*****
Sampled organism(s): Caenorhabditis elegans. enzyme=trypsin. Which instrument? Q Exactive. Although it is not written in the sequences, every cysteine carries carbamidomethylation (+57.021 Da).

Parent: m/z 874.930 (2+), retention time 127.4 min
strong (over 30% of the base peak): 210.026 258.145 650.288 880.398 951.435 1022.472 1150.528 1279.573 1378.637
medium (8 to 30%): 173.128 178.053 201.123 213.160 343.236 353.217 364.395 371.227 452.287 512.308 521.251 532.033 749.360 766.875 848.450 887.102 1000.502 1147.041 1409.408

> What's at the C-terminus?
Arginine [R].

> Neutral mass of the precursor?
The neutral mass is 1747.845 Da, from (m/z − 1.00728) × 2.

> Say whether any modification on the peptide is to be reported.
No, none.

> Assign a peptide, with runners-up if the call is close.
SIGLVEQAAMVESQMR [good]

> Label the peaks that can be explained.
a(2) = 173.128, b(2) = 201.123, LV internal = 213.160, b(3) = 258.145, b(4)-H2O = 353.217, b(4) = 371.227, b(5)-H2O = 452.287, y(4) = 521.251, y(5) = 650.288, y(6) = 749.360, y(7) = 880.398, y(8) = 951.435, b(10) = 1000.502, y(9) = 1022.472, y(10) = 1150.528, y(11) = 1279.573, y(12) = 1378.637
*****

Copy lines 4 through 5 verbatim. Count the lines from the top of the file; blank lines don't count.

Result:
medium (8 to 30%): 173.128 178.053 201.123 213.160 343.236 353.217 364.395 371.227 452.287 512.308 521.251 532.033 749.360 766.875 848.450 887.102 1000.502 1147.041 1409.408

> What's at the C-terminus?